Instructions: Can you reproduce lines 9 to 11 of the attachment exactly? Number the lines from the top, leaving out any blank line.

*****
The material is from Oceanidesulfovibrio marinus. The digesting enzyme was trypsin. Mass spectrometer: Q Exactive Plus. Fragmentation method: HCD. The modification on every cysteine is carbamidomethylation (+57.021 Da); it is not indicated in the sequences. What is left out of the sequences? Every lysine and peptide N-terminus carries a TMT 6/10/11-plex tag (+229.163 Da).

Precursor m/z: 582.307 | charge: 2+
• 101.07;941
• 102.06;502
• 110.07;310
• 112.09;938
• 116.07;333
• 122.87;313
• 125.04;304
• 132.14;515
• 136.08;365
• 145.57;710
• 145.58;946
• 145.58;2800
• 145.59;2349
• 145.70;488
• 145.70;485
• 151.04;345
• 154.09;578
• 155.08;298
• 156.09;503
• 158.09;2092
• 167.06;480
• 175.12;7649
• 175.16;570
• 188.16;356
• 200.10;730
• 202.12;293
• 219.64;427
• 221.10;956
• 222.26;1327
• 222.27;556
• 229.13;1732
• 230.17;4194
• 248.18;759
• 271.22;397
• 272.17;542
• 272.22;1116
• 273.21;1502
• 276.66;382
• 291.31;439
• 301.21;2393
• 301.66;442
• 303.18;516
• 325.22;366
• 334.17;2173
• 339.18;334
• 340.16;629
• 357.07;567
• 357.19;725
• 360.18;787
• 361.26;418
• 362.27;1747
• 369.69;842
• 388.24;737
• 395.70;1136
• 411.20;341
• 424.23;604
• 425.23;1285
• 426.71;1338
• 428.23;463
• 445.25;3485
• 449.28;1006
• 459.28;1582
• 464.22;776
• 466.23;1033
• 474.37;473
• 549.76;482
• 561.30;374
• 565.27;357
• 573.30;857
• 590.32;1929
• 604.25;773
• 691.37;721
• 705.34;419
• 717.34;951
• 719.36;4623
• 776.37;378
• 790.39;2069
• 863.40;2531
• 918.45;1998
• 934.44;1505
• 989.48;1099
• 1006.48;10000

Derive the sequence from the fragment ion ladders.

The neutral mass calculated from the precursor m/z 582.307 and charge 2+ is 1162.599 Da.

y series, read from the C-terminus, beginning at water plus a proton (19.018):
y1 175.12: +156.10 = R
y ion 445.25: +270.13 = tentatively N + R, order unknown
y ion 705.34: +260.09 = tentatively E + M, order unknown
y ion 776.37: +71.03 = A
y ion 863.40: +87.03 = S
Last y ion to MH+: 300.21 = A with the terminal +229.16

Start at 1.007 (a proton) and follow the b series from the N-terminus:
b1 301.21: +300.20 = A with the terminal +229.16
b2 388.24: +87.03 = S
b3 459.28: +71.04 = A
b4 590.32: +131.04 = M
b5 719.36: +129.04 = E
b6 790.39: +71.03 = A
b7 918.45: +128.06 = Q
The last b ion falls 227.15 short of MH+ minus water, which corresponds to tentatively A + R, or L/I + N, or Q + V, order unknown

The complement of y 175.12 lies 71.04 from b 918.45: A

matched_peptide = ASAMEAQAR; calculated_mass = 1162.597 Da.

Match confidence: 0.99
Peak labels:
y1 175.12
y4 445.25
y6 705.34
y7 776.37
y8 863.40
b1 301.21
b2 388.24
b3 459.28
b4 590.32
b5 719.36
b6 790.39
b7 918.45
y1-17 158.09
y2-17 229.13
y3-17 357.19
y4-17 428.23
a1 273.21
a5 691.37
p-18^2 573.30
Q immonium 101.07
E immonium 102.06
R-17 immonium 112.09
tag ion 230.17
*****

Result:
• 125.04;304
• 132.14;515
• 136.08;365